Thursday, August 27, 2015

100 Years After Immigration

There has been much talk in the news these days about immigration and the illegal immigrants coming into our country.  This has prompted me to examine my roots and my family's journey to and assimilation into America after 100 years.

After all, I am only a second generation American.  Although all four of my grandparents were admitted into this country legally, both of my parents were what today would be called "Anchor babies".  Coming to America at the beginning of the 20th Century was entirely different proposition than coming to America today.

Back then it was easy for the our government to manage the tens of thousands of people who came to this country from Europe by steamship in the early 20th Century. They were cataloged, registered and processed at Ellis Island where immigration officials could decide who came in and who didn't.  Back then Italian immigrants were called WOPs, a term which meant With Out Papers. This was the early 20th Century equivalent of the derogatory term Wetback.  BUT they were accepted into the country and a process to gain full citizenship was started.

The Atlantic ocean is a formidable barrier to illegal entry.  The distance from Naples, Italy to Ellis Island is 4400 miles and required a two week ocean voyage in 1914.  By contrast a person can literally wade across the Rio Grande river to get into America making our southern border much more difficult to manage.  The 90 miles of ocean which separates Cuba from Key West, FL is littered with the remains of the thousands who attempted to get to America but never made it.

But immigration legal and illegal is not solely a United States problem. Everywhere in the world people are risking live and limb to immigrate to Western countries to escape everything from poverty to war and sectarian violence.  I just heard an interview on the radio with a man who is one of the nearly 80 thousand people who illegally migrated to Greece this year alone. This man traveled by row boat to reach Greece so he could......get this, walk to Germany. The problem of illegal immigration in the EU is much worse than here in America because the European Union has lifted many of the cross border restrictions between member countries.  So that guy might actually be able to walk from Greece to Germany. It is only about 930 miles from Athens to Munich. 

We take so much for grated in this country.  Try to imagine what it would take for you leave your home, get on a boat and travel for weeks to a place where you don't speak the language, where the people aren't particularly welcoming, where you will be discriminated against, thousands of miles from the rest of your family to start a new life in a new country.  Think about how much courage this takes.  Sure they are breaking all the rules, but just think about the motivation.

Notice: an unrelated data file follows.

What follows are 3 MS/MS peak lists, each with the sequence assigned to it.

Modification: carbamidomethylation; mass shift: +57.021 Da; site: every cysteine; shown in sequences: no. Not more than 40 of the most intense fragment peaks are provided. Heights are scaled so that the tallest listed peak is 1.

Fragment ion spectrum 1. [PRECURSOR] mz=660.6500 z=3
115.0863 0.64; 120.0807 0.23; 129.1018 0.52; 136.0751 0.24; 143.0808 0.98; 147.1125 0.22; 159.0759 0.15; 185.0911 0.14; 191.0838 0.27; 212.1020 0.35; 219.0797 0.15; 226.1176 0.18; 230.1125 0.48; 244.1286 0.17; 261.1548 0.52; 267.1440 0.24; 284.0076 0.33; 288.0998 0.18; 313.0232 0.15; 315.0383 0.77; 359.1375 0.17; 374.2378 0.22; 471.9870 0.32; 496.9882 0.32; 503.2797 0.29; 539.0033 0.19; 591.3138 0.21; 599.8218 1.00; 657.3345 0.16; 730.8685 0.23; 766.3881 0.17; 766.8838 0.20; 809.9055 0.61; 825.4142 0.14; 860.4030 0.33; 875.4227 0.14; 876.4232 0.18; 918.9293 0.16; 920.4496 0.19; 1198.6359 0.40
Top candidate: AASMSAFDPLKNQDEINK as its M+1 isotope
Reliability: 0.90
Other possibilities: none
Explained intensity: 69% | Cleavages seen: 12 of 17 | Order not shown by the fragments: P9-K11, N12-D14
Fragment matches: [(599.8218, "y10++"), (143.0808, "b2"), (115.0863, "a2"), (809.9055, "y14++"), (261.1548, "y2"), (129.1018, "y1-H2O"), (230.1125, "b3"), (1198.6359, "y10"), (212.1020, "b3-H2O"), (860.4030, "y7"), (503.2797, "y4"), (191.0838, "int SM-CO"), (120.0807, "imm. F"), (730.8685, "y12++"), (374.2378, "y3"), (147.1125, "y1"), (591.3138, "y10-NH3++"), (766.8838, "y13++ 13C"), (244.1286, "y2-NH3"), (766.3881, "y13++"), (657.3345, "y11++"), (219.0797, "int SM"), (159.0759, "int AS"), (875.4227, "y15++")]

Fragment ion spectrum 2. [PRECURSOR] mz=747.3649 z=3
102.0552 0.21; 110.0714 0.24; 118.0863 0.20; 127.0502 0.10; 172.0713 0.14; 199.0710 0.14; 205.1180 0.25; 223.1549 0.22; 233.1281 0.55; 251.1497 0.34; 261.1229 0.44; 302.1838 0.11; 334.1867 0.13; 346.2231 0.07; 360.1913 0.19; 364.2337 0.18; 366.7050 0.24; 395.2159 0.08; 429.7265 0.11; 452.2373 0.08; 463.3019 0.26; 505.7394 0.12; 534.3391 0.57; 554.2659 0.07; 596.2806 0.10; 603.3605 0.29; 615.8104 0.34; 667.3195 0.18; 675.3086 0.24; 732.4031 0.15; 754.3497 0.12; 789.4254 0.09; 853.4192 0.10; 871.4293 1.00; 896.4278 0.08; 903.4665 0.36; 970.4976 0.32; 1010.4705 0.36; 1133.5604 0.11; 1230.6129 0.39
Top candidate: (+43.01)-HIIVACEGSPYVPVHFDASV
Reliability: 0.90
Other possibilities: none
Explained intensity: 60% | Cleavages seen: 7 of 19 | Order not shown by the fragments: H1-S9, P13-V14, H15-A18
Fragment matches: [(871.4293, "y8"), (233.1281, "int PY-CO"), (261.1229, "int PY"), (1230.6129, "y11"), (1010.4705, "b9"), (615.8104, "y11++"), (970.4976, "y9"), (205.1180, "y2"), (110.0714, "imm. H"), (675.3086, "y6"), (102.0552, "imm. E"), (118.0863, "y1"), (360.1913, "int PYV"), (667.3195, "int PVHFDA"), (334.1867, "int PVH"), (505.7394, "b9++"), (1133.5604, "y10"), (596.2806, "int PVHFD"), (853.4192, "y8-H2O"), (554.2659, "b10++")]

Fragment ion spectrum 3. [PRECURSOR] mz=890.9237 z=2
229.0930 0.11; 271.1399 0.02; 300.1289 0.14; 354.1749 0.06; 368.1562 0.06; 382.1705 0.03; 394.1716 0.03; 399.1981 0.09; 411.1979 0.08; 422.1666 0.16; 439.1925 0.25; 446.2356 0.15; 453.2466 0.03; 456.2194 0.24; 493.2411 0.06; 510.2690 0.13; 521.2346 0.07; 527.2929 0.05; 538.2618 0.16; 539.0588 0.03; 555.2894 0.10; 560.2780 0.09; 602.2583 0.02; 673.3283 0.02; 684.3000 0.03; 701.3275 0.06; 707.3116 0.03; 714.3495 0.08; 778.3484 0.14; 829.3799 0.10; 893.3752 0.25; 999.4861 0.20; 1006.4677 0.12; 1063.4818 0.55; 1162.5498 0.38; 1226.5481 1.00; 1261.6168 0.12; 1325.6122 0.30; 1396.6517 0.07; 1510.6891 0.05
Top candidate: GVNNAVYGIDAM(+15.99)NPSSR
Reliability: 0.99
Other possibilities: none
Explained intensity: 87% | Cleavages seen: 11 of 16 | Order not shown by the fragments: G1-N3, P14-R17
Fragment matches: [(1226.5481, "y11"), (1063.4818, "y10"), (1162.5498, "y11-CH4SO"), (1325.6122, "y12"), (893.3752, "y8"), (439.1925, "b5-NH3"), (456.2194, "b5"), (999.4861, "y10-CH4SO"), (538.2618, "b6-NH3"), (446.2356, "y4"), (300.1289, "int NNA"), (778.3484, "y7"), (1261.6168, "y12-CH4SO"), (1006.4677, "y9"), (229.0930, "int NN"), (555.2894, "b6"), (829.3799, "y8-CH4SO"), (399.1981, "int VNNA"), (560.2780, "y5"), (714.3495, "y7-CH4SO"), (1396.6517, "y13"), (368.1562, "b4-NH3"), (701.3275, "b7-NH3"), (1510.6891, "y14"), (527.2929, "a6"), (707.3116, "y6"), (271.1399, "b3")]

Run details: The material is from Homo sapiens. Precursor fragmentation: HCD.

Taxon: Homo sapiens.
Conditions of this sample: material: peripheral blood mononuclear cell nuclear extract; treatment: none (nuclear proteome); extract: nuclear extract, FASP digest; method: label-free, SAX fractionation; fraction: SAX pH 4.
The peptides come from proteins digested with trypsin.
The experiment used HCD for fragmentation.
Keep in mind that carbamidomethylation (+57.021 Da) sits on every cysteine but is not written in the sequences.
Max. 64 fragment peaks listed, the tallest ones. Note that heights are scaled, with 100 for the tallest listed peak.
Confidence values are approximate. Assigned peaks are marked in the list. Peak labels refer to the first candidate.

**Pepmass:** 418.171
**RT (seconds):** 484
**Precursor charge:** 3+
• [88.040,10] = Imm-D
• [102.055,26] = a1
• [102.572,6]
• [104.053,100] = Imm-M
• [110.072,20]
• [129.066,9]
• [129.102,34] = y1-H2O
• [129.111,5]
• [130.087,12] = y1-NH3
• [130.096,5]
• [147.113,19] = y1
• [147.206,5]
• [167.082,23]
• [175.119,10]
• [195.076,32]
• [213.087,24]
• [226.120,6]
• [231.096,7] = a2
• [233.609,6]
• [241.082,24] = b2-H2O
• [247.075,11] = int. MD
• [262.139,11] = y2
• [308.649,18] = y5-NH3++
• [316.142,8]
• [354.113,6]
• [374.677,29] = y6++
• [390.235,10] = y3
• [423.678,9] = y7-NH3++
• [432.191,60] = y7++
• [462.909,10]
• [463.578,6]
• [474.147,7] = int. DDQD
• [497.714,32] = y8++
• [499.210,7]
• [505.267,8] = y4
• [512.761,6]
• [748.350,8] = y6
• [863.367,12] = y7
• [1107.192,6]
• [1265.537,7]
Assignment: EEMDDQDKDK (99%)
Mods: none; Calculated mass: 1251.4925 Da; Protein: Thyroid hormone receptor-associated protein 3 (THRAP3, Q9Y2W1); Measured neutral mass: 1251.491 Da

My grandparents all came to America separately as teenagers between 1912 and 1915 on steamships in what was referred to as steerage class.  I did some research with the help of my cousin into what it was like on these steamships.  It was hardly the Amistad but it certainly wasn't the Carnival Cruise line either.  They slept in compartments with hundreds of people divided into women without male escorts, men traveling alone, and families. The sleeping berths were 6 feet long and 2 feet wide and with just 2 1/2 feet of space above.  The voyage was two weeks across the Atlantic.   

100 years later, I bitch when I have to take a five hour plane trip to the West Coast.  I need a window seat, my ipad, my laptop, the right snacks, a neck pillow and I still need a day to recuperate.  I cannot imagine what could make me embark on such a treacherous journey.

My father's mother Elizabetta Sulpizio was 19 years old and traveling with her brother, Ponfilio (Paul) when they came to America.  They departed from Naples on Oct 19, 1913 aboard the steamship "Taormina".  They arrived at Ellis Island on Nov 3, 1913.

On the manifest Paul listed his occupation is as "farmer" while no occupation is recorded for my grandmother. They declared that they are each had $25.  That is the equivalent of about $540 today.  They listed their last residence as the town of Bucchianico in Italy.  On the manifest they had to list their destination in the U.S..  They listed that they were going to stay with their brother, Domenico, whose address was 1022 Catherine St. in Philadelphia.

My father's father Alec, came to America under the similar circumstances on a different steamship in 1915 one hundred years ago.  He met my grandmother Elizabetta in South Philadelphia and they married.  He could not speak any English, only  Italian.  The Italians were considered good with shovels.  So they handed him a shovel and he went to work on a crew digging ditches for what would someday become the Pennsylvania Turnpike.  He was paid about 25 cents an hour.  

Today, one hundred years later, his great granddaughter, our daughter Ayla, has 26 years of education.  She can speak both English and Spanish, but not Italian. She is a PHD candidate in Archeology who has to pay thousands of dollars a year to dig ditches with a trowel.  

This is what an immigrant's assimilation into American society is all about.